Broadly defined, vernacular architecture is an area of architectural theory that studies the structures made by empirical builders without the intervention of professional architects (5). The Florida Vernacular style grows out of a central and south Florida building tradition that uses pastel colors, porches and multi-pitched roof lines. These elements were originally developed in response to Florida’s climate and are now the visual elements that define the well known Floridian style seen in many coastal towns within the state (4). This pink wood-frame residence on Rockledge Drive embodies much of the characteristics of the Florida Vernacular style. With its pastel pink body color and delicate white gingerbread trim, the home stands out immediately to the viewer. The steeply pitched metal-clad gable roof rises above a large wrap-around porch further contributing to the beautiful Florida Vernacular Style of this elegant southern residence. The heat of long summer days can be endured beneath the cool of the porch while overlooking the breezy Indian River lagoon.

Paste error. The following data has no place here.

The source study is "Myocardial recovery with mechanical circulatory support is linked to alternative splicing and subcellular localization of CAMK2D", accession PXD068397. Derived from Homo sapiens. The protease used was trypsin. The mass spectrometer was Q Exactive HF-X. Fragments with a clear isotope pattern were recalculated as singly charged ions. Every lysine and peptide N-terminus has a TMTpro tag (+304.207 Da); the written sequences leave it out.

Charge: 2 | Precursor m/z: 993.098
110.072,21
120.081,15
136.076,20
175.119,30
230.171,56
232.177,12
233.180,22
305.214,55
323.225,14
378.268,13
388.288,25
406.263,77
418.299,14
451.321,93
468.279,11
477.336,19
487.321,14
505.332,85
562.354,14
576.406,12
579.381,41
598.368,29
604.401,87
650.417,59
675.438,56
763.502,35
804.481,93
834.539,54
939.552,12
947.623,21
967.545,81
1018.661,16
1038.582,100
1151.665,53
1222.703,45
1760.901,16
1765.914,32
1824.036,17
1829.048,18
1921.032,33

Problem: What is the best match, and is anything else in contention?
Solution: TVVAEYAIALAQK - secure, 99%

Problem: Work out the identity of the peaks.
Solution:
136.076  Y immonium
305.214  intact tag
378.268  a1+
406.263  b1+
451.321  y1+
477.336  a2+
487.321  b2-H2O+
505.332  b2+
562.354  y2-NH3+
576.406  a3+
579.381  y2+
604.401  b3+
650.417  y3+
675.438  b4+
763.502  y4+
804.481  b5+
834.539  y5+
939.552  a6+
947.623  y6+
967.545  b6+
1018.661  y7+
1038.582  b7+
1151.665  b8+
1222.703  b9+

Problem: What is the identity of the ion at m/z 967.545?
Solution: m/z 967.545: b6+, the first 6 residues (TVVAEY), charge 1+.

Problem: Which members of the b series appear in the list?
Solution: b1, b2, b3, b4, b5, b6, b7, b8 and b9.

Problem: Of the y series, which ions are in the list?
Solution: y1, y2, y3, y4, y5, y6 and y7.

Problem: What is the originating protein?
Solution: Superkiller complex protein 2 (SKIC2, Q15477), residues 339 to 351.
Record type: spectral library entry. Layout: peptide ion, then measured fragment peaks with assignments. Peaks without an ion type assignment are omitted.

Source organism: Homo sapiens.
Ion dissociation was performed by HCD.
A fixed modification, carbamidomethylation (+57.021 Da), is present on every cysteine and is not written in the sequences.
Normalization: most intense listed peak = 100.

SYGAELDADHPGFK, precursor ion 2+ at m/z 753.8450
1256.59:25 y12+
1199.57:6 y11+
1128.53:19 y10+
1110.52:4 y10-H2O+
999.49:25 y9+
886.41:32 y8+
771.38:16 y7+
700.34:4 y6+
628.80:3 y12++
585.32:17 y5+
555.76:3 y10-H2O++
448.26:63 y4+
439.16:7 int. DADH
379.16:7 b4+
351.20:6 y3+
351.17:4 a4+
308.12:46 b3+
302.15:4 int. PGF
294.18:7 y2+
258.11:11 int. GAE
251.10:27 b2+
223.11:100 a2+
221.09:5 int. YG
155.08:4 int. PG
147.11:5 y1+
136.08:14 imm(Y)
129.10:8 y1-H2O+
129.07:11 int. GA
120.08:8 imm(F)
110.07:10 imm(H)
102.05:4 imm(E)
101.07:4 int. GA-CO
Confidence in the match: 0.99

The Tudor style harkens to sixteenth-century England with architectural details that are medieval in concept. Windows are often narrow with intricate muntin patterns. The most strikingly visual characteristic of the Tudor style is the use of half timbers and stucco infill seen in this Tudor adaptation with Floridian twist. Notice the wrap-around porch and metal roof which are clear influences of its state of origin. This style was popular in the US from the turn of the nineteenth century through the 1930’s (6).
The Spanish Mission style was prevalent in America from 1820-1920. Round arches are used in openings and windows within stucco walls. Roof eaves with exposed rafters often extend beyond the walls and are topped with a characteristically low pitched red tile roof. Vertical parapets are common as well as tracery and small balconies known as balconets made out of wrought iron as seen in this example.
This beautiful home once again combines styles in a Floridian interpretation of the Georgian style. An architectural style popular in America from 1700-1800, Georgian homes are characterized by a formal arrangement of parts. Symmetrical composition and classical detail is common with a facade often emphasized with a projected pavilion, colossal pilasters or columns and Palladian or Venetian windows. The yellow main color accented by white trim and a metal roof are what make this predominantly Georgian style building speak with a Floridian accent.